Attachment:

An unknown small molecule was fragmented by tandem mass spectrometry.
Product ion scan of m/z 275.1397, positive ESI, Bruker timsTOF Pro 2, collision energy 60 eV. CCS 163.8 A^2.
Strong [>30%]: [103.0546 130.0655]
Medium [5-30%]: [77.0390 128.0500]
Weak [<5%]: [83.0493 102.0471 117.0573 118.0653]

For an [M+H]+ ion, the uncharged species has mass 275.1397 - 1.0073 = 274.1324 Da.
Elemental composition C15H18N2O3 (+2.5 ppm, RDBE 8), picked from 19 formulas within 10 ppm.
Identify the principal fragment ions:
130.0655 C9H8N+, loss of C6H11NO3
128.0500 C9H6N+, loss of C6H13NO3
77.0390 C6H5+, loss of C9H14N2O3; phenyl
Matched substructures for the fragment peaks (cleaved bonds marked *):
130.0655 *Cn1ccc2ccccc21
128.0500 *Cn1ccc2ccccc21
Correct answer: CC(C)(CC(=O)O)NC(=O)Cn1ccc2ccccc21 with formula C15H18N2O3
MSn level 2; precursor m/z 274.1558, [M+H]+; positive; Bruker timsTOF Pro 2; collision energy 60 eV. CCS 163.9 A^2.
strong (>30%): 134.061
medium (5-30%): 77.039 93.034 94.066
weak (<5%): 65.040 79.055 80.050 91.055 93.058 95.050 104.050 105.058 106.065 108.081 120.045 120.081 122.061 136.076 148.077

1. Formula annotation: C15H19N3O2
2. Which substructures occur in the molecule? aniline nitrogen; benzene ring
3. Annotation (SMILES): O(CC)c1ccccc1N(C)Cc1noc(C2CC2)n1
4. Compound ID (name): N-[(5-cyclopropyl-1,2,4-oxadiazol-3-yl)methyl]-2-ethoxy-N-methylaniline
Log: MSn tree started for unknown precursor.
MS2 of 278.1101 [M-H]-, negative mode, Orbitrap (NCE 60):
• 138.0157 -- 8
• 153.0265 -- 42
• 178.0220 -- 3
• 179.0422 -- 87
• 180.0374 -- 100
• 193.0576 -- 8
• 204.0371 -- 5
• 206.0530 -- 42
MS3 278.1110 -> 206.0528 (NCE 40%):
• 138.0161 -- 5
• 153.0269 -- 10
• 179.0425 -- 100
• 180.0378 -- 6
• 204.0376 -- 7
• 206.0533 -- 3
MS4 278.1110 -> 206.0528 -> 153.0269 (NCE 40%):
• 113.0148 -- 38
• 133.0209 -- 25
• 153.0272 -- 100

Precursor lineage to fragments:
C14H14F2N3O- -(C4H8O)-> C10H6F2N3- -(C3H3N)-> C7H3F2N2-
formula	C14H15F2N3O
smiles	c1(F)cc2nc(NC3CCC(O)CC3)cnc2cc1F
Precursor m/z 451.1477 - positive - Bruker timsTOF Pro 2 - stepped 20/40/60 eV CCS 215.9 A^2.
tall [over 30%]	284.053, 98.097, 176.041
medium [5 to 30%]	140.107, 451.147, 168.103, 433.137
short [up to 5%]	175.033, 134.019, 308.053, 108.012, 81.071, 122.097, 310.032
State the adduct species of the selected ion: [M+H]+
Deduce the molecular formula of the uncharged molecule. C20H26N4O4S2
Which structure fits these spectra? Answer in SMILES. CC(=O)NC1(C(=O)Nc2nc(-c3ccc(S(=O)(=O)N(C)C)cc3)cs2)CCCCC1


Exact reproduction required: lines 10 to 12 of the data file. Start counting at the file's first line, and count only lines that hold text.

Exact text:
128.0500 C9H6N+, loss of C6H13NO3
77.0390 C6H5+, loss of C9H14N2O3; phenyl
Matched substructures for the fragment peaks (cleaved bonds marked *):